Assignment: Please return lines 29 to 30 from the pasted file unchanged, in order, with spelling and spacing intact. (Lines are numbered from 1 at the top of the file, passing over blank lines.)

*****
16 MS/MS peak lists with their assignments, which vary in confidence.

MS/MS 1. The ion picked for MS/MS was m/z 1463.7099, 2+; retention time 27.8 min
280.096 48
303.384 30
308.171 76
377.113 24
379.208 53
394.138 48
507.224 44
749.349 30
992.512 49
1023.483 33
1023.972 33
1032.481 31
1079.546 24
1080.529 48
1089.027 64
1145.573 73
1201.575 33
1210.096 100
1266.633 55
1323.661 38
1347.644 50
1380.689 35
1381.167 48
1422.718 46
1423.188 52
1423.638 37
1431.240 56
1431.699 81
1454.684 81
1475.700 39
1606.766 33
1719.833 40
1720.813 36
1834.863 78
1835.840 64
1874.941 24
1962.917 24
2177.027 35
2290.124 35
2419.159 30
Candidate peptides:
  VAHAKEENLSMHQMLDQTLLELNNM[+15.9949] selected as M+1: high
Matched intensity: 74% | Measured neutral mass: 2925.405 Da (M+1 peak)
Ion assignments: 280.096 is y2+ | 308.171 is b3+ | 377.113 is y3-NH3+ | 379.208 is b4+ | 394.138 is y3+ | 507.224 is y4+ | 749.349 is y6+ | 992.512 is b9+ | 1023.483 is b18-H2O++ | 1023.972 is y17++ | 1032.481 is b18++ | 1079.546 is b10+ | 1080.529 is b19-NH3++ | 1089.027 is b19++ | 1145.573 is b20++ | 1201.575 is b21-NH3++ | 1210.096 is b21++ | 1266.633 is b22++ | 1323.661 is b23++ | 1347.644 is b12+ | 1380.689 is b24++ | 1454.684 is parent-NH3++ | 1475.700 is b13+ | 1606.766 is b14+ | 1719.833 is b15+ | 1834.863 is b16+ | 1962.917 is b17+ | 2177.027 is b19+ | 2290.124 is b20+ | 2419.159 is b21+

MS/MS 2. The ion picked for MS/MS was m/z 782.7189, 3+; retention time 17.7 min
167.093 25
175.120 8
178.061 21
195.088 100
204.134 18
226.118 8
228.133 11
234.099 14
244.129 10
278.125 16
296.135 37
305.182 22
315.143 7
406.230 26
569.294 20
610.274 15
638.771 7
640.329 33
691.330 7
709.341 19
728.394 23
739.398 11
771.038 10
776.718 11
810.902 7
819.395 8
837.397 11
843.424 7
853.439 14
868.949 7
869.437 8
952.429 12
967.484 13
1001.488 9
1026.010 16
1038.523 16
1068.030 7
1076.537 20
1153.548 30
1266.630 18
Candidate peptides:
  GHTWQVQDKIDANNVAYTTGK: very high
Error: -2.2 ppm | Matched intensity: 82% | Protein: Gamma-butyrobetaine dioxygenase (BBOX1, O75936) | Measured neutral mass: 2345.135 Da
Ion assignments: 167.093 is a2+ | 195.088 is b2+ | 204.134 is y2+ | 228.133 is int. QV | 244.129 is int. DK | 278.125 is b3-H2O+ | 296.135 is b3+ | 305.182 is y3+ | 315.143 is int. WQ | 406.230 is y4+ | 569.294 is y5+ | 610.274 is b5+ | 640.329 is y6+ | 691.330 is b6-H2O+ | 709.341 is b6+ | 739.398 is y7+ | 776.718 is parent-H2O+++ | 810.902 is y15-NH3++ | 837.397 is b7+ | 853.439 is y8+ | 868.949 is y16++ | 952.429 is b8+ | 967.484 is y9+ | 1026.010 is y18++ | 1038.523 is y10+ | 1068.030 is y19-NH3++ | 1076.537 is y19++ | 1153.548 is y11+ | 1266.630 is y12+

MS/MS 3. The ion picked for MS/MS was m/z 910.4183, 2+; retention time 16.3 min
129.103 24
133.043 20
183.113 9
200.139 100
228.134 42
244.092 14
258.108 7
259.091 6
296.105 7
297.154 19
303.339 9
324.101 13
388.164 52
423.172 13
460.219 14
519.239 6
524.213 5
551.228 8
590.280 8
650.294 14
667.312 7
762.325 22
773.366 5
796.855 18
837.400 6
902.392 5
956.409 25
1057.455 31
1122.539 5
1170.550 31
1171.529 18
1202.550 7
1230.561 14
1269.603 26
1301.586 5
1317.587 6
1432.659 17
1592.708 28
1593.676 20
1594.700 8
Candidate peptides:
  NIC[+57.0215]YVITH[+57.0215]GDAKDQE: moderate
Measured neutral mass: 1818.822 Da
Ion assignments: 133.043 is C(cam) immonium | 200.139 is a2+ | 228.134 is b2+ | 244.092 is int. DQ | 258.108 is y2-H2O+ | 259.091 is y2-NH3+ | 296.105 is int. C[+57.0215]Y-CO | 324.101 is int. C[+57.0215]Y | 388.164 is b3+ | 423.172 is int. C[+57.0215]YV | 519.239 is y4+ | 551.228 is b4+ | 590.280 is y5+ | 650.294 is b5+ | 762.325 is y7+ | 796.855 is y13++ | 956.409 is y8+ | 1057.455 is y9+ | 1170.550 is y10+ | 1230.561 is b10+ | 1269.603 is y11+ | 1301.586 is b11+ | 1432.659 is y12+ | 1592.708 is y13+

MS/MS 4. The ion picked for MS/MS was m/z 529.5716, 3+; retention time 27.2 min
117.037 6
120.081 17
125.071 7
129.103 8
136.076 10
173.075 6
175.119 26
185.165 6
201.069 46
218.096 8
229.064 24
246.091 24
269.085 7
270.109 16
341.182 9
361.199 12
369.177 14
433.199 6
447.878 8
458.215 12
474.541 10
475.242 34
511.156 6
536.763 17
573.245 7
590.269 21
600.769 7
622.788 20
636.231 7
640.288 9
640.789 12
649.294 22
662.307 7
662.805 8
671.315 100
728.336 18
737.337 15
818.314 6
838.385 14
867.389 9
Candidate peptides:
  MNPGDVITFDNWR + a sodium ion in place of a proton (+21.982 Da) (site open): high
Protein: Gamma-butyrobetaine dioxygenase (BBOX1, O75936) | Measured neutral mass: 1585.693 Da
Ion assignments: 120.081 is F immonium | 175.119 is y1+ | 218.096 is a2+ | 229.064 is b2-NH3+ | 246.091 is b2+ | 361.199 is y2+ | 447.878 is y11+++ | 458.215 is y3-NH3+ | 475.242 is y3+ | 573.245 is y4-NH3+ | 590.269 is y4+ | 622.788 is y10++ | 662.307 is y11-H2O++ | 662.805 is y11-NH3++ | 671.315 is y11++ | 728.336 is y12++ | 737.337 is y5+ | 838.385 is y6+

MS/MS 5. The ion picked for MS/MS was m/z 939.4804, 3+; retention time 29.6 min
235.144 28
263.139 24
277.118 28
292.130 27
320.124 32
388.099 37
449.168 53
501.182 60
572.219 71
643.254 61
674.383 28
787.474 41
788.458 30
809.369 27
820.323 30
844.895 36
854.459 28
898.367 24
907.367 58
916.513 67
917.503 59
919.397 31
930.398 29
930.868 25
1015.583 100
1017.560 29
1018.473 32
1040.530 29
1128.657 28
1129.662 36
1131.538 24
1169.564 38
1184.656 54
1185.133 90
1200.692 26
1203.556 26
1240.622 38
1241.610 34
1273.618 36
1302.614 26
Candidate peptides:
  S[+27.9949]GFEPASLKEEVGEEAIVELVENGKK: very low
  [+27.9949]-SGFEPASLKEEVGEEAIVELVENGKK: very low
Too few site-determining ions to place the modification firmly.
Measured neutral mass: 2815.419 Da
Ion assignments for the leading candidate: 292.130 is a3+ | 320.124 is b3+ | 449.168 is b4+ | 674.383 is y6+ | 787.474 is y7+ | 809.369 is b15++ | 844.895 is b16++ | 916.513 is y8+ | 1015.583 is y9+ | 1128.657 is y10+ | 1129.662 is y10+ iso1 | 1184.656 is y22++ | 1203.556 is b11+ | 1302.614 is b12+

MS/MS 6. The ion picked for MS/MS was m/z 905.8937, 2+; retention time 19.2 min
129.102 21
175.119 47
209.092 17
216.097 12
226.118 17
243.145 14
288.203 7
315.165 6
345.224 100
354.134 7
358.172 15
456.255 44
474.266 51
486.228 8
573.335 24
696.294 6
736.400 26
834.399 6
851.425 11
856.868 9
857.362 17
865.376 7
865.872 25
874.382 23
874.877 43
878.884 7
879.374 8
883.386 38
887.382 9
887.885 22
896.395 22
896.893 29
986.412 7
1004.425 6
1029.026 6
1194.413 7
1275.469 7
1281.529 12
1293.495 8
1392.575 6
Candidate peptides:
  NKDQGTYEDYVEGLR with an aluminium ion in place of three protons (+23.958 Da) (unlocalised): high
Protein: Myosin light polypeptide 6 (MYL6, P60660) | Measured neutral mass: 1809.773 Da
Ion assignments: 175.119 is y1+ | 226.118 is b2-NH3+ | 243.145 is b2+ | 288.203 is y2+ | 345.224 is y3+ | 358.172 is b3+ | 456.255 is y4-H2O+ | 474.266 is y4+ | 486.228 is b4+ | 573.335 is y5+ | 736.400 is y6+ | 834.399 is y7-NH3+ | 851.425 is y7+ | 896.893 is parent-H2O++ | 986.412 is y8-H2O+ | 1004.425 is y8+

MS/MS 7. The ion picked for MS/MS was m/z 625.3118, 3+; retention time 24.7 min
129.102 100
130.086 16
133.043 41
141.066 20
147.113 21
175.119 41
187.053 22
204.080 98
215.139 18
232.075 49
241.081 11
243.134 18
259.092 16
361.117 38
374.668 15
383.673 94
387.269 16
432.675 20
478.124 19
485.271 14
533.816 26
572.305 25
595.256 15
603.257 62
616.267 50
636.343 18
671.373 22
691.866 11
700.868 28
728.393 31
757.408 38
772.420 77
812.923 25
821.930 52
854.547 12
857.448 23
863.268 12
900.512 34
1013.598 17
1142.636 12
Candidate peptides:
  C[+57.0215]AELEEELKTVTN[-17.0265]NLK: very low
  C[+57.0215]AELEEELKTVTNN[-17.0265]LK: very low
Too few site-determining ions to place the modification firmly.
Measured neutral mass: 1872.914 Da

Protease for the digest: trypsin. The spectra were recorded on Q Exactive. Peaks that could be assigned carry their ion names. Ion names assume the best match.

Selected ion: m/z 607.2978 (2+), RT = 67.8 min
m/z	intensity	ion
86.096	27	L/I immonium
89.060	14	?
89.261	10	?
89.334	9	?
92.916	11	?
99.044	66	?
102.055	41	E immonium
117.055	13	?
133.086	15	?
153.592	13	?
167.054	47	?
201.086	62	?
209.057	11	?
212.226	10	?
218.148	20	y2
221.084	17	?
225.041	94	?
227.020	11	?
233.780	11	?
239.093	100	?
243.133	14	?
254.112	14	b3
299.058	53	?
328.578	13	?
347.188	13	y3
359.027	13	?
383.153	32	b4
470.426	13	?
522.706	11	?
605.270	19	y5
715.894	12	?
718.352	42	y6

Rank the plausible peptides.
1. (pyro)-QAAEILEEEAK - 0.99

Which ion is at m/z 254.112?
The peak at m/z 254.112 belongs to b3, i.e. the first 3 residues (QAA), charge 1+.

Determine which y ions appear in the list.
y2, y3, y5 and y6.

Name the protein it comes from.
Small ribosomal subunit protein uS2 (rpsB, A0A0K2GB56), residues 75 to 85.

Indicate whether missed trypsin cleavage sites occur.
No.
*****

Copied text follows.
1431.240 56
1431.699 81